Debt collectors have a pretty bad reputation. They’re notoriously persistent, sending letters and calling your home until you respond to them. They can also come across as being quite blunt and forceful too. In fact, the legislation surrounding debt collectors was changed a few years ago to keep them on a slightly tighter leash. Despite them having to abide by a few more rules, it can still be stressful getting a letter from a debt collection agency like EOS debt collection. We take you through how best to deal with them and answer a few of the more commonly asked questions about debt collectors in general.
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EOS Debt Collection
So you’ve received a letter from EOS debt collection. While this is often an upsetting and worrying thing to happen, it actually happens quite a lot. We all know someone who has been down a similar path in dealing with a debt collector like EOS debt collection.
We’ll give you the basics on EOS debt collection, and go on to how to deal with them.
Who they are
EOS debt collection is a debt collection agency and debt recovery company. They are part of the EOS group, who have over 50 different companies operating across 25 countries.
EOS debt collection collects debts across the UK but also assist in international debt recovery as well. You can find out a bit more on their website here, but it doesn’t give too much away.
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Why they’re getting in touch
Debt collection agencies like EOS debt collection are contracted by other companies to collect overdue payments and debts from customers. Some debt collection agencies specialise in certain industries, whereas others are more general in who they provide services to.
In the instance of EOS debt collection, they collect debts for a variety of different companies, but with a focus on some of the major banks. Their clients include Halifax, Bank of Scotland and PayPal.
‘Old’ or ‘bad’ debts
You may be wondering why EOS debt collection are getting in touch, especially if you don’t have accounts with any of the above clients they service. Another service they offer is buying ‘old’ or ‘bad’ debts.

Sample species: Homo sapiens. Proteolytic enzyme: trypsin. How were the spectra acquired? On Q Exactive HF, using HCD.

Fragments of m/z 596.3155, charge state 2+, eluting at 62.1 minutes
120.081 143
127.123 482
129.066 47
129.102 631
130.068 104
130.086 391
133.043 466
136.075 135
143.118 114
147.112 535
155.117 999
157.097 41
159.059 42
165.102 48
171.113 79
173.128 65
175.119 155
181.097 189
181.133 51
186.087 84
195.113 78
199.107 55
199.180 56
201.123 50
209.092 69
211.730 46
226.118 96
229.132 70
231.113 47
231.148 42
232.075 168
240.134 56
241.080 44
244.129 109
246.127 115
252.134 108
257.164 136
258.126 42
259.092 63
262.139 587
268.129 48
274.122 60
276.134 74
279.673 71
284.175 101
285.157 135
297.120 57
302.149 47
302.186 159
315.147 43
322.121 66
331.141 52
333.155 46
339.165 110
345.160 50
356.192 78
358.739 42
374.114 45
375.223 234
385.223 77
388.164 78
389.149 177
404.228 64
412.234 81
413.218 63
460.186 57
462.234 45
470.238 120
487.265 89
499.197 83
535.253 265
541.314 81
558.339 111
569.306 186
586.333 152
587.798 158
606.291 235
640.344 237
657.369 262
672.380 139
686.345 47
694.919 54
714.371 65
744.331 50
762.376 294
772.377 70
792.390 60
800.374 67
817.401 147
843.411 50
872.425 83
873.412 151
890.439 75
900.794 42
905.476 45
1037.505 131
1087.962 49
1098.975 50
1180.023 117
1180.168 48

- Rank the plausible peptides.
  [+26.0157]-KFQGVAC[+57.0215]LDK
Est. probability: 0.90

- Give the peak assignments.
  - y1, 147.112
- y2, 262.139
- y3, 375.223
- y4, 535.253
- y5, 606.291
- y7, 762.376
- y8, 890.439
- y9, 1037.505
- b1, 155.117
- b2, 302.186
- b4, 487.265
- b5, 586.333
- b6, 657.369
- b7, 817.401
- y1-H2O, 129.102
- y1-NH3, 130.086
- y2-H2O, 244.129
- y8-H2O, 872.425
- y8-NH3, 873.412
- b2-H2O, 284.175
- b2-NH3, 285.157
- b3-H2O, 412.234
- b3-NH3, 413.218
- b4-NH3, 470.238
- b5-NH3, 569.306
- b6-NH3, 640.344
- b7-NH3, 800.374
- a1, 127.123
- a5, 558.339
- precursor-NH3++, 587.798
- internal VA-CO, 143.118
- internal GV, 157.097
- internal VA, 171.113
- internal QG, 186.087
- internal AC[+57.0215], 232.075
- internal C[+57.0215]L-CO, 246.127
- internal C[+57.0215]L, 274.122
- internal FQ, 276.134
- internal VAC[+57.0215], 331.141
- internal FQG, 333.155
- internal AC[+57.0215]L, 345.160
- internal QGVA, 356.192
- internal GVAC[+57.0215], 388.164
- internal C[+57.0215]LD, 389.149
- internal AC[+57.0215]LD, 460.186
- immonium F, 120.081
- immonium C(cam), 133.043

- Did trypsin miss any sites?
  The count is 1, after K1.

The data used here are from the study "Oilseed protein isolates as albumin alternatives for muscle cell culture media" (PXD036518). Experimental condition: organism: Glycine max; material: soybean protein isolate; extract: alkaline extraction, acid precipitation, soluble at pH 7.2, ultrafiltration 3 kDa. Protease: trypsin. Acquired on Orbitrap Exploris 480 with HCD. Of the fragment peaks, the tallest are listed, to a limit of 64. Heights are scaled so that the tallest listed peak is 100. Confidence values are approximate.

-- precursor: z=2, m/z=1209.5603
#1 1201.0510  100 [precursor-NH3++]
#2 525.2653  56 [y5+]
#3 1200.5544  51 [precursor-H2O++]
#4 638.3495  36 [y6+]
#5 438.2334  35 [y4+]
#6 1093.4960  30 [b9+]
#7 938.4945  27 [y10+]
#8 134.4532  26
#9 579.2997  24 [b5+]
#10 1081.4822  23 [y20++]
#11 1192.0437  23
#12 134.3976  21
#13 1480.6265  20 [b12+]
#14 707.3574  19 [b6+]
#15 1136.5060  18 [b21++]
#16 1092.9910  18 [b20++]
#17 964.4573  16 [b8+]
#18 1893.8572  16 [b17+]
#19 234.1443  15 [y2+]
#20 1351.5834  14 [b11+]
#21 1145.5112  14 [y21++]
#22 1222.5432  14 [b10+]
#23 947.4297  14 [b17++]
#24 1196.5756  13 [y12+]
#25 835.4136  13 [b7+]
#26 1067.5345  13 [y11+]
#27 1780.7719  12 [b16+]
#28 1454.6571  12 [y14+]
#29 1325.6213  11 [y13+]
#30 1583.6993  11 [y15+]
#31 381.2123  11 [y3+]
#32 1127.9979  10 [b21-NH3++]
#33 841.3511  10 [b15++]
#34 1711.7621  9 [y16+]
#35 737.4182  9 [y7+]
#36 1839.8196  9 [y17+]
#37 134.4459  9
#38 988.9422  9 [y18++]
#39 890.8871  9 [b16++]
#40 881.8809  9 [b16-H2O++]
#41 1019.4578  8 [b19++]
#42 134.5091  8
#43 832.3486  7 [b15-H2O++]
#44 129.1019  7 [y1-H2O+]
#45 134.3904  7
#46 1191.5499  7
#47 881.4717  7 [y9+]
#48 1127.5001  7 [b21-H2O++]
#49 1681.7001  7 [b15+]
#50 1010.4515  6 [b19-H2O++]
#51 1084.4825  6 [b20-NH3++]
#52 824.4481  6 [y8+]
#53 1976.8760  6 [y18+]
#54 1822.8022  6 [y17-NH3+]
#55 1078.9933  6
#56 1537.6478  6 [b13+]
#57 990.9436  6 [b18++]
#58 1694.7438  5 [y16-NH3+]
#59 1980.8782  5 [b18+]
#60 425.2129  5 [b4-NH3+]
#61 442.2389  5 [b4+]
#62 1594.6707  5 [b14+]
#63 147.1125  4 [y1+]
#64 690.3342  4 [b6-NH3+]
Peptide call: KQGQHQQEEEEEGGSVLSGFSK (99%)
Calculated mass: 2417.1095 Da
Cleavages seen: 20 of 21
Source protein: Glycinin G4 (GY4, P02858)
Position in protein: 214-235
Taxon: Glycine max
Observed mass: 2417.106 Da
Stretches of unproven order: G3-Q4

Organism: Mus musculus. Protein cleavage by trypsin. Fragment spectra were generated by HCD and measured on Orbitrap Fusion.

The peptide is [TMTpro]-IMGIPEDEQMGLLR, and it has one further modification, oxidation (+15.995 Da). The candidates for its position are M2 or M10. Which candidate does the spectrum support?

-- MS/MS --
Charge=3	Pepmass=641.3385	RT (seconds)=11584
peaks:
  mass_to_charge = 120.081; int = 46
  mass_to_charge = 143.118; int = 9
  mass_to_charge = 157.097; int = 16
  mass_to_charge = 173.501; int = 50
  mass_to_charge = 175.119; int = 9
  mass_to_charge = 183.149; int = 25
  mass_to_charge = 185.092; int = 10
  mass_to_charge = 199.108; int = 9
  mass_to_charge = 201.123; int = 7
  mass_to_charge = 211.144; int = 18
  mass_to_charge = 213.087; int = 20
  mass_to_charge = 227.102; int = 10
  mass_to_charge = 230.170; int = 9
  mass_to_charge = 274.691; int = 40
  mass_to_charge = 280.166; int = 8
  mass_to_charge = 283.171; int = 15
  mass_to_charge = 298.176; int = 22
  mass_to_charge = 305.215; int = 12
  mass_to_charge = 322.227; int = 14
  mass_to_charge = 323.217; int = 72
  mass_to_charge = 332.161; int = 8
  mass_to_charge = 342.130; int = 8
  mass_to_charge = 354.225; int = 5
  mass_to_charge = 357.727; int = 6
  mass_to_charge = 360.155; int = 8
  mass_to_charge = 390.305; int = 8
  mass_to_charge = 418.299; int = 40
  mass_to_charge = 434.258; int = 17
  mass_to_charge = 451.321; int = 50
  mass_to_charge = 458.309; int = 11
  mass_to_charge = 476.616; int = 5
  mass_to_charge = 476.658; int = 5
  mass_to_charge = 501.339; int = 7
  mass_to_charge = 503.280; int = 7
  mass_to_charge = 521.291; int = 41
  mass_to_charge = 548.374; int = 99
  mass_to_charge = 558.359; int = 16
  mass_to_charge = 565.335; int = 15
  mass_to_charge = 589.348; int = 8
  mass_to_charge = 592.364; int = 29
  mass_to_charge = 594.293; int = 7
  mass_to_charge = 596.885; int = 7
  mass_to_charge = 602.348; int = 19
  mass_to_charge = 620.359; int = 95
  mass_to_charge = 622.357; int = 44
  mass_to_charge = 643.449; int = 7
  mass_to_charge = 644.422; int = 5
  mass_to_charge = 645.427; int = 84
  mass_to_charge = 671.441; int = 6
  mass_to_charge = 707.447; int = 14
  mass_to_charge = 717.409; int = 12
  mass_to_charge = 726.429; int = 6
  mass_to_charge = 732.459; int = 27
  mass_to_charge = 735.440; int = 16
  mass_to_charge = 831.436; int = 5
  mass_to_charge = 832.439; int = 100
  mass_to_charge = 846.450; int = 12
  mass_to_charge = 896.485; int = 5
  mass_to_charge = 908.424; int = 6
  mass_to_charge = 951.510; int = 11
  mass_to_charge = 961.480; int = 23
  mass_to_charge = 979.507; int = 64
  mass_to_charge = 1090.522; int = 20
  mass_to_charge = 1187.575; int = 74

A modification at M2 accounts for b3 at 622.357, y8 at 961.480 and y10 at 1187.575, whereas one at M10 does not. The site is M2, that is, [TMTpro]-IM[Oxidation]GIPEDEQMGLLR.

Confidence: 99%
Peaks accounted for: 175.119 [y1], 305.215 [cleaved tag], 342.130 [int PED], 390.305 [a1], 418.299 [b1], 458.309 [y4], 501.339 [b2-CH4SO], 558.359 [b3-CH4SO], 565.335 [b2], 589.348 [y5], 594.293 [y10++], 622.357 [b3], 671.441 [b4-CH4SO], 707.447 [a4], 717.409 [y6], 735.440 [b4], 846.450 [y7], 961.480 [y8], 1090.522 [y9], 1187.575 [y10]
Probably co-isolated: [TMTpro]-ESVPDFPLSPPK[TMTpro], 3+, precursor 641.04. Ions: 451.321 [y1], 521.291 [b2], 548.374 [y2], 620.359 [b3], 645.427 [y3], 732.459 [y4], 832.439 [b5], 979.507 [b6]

These are debts that the original creditor no longer has the time or energy to collect, and so they are sold off to companies like EOS debt collection. So instead of owing the original creditor that you have had an account with, you now owe EOS debt collection outright.
In these cases, they may well add interest and costs to these ‘bad’ debts too, so the amount you owe may be far more than the original debt.
If you’re still uncertain about whether you owe the debt, you can send them a ‘Prove the Debt’ letter. This implores them to tell you all the details about the debt in writing. You can find a good template for a ‘Prove the Debt’ letter here.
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Now we know who they are, and why they might be getting in touch, we will take you through the next steps in what to do when dealing with EOS debt collection.
Are they legitimate?
You should always be suspicious of any company asking you for an amount of money. It’s likely you wouldn’t have had dealings with them in the past, and you may not even realise that you owed them any money in the first place.
One of the best ways of checking if the company is trustworthy is seeing whether they have a Companies House page. All legitimate and trustworthy companies in the UK will have one set up, and you can find out staff history and their official registered office addresses here.
EOS debt collection does indeed have a Companies House page (that you can find here). This means that you should take their letter seriously.
EOS debt collection has a company number of 01070670, and their registered office address is 2, Birchwood Office Park, Crab Lane, Fearnhead, Warrington, Cheshire, England, WA2 0XS. You can also write to them at this address.
Are there other ways of contacting them?
You can write to them at their registered office address, as shown above, or should you wish to contact them by telephone, you can call them at +44 1925 816 626.
Do you owe the amount they say you owe?
You may be a little confused at suddenly getting a letter from EOS debt collection about an amount of money you may not even know you owed. You also probably haven’t had any dealings with EOS debt collection in the past.
The letter should state who they are collecting the debt on behalf of. If it is a company you recognise, go through your records and find all the correspondence you can from this company. You should find evidence of the debt on these letters, and you should compare the amounts on each one. If there are any discrepancies, you may not have to pay the debt.
You can also get them to prove the debt, with a ‘Prove the Debt letter’. You can find templates for a ‘Prove the Debt’ letter here.
Below, we go through some of the more frequently asked questions about EOS debt collection and debt collectors in general.
Should I pay them?
Yes. If you have the necessary funds, and you are sure the debt is yours, you should pay them as soon as you can. This will stop them from sending any further letters or making any further phone calls to your home.
What happens if I ignore them?
You may think that ignoring EOS debt collection will make them leave you alone. Debt collectors are renowned for their persistence, however, and ignoring them will just encourage them to chase you with more vigour.
Can I complain about EOS debt collection?
Yes. If you believe that EOS debt collection has behaved in a dishonest or disrespectful manner, you can make a complaint about them. Start off by getting in touch with them directly. If they ignore your complaint, you will be able to escalate things to the Financial Ombudsman Service.